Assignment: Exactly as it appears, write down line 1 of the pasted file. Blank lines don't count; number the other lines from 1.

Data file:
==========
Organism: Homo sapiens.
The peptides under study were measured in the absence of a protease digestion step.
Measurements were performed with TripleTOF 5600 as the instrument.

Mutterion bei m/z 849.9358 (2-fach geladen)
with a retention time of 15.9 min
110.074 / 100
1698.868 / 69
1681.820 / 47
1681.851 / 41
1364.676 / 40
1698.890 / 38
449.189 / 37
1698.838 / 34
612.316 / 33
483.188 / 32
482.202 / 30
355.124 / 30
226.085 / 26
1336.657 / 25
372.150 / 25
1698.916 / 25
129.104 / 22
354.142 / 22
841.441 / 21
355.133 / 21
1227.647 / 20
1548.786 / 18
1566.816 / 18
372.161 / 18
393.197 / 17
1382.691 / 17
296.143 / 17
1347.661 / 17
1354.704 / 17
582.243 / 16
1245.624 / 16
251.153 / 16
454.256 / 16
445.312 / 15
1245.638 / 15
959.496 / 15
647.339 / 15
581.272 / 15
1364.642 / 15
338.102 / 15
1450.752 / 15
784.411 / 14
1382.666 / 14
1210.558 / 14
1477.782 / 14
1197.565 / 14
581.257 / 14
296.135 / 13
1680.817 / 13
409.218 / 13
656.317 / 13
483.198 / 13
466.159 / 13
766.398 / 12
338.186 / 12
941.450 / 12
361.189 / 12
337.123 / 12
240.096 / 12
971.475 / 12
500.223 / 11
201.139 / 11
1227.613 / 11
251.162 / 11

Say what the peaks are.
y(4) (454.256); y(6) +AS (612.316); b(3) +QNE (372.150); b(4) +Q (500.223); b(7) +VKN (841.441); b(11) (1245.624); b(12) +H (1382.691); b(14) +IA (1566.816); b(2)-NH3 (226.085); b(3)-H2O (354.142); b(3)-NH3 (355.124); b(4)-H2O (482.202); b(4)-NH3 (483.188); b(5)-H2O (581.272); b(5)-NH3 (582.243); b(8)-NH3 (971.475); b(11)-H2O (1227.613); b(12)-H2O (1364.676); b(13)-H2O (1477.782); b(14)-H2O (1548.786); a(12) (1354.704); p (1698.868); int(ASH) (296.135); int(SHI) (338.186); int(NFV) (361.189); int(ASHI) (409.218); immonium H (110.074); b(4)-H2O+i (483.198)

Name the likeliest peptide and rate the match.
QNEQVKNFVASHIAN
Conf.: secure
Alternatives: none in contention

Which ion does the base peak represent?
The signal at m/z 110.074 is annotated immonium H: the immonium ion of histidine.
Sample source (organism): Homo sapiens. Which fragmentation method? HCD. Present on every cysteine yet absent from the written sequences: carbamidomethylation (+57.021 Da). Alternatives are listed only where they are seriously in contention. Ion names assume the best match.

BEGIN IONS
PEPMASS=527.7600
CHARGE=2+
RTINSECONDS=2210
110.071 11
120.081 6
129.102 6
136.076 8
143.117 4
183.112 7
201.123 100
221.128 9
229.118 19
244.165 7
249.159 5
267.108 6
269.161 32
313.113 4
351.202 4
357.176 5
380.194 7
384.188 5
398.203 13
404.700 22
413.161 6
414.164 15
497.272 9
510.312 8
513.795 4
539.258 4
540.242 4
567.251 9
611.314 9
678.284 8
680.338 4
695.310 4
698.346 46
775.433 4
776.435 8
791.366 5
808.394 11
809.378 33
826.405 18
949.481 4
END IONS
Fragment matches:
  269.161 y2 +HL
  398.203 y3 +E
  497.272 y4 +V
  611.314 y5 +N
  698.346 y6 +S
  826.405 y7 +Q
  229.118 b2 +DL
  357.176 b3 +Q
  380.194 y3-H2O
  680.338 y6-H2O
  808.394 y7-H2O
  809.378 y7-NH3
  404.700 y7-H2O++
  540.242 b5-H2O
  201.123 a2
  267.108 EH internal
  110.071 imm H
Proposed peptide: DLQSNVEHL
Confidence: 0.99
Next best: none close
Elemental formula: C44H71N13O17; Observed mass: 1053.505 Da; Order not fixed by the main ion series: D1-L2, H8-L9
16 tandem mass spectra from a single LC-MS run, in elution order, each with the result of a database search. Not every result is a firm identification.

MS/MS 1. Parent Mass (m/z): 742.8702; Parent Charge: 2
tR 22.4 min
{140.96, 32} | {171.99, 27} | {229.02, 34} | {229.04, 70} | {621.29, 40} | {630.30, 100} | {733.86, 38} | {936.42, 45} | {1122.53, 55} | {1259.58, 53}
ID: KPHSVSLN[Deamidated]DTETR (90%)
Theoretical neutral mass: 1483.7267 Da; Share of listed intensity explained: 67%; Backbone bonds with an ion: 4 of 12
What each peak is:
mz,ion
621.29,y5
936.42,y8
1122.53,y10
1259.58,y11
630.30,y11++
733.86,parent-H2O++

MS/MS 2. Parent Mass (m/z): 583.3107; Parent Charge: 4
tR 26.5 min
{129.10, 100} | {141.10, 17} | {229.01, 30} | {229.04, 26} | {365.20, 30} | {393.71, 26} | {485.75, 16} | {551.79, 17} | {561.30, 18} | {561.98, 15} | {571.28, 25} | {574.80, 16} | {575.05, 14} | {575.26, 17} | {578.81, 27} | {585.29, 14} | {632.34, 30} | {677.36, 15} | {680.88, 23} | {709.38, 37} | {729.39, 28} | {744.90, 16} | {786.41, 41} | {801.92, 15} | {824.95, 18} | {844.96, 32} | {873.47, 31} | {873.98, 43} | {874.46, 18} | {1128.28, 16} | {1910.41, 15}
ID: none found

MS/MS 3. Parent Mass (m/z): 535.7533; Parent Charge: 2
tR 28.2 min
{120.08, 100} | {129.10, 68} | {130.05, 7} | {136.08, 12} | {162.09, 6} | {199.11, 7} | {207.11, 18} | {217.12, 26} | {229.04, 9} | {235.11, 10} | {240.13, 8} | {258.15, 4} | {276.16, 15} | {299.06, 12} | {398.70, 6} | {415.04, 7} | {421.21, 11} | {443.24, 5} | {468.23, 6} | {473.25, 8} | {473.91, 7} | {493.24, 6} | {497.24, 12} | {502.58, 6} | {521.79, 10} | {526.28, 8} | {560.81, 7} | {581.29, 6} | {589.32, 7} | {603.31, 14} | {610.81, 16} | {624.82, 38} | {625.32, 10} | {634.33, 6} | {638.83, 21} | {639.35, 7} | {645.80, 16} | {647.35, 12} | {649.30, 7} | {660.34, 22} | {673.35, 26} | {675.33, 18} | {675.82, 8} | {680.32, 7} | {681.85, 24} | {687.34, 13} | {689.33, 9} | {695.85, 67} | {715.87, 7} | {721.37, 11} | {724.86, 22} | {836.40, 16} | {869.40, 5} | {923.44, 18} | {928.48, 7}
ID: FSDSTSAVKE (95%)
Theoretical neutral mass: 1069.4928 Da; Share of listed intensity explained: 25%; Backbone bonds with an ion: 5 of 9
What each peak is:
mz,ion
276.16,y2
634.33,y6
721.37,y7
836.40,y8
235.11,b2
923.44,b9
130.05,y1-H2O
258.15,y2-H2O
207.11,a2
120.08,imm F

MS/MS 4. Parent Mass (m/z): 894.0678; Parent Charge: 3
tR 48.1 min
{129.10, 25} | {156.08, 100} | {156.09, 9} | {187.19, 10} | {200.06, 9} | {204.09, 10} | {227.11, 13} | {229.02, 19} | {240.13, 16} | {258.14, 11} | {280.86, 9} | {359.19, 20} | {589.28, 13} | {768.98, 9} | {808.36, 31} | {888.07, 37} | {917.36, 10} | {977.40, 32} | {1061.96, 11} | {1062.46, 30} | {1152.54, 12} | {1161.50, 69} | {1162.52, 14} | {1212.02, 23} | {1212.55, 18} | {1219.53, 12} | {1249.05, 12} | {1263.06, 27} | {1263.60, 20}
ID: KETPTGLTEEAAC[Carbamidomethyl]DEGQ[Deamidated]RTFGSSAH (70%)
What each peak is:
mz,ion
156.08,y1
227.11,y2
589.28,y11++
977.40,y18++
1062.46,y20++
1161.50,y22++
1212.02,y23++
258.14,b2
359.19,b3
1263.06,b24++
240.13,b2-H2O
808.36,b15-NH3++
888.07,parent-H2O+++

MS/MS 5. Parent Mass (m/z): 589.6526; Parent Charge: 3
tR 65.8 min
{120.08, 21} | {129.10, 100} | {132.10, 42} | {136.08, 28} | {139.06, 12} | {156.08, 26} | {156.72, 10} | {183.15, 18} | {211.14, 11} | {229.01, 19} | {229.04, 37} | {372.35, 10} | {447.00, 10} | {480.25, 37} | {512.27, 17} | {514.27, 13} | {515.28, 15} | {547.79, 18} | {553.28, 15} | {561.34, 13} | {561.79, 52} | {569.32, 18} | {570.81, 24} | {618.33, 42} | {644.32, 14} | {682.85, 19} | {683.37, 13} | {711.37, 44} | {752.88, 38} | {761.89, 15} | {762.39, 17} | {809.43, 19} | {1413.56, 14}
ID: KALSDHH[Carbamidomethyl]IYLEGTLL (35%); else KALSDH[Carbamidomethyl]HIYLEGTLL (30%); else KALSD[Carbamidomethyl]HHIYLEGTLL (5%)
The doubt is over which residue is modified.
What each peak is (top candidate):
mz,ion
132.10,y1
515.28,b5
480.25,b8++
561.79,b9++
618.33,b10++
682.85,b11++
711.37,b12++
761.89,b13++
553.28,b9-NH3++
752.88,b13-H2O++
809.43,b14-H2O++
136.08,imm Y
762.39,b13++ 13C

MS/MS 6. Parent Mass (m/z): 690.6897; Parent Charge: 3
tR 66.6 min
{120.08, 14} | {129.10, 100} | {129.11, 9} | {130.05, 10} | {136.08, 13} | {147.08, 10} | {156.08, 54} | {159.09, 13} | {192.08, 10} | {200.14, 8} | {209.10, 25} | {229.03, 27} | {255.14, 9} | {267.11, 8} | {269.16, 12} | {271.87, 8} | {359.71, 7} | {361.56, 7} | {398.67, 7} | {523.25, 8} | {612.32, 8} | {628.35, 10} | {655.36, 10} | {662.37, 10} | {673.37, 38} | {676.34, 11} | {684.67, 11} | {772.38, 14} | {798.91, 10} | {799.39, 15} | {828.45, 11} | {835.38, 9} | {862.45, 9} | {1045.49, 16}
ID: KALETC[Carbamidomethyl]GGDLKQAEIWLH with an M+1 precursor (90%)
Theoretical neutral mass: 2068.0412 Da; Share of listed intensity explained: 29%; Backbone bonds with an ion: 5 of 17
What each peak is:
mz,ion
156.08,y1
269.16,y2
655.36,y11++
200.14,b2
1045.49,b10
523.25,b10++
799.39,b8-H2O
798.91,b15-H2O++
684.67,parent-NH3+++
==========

Organism: Homo sapiens.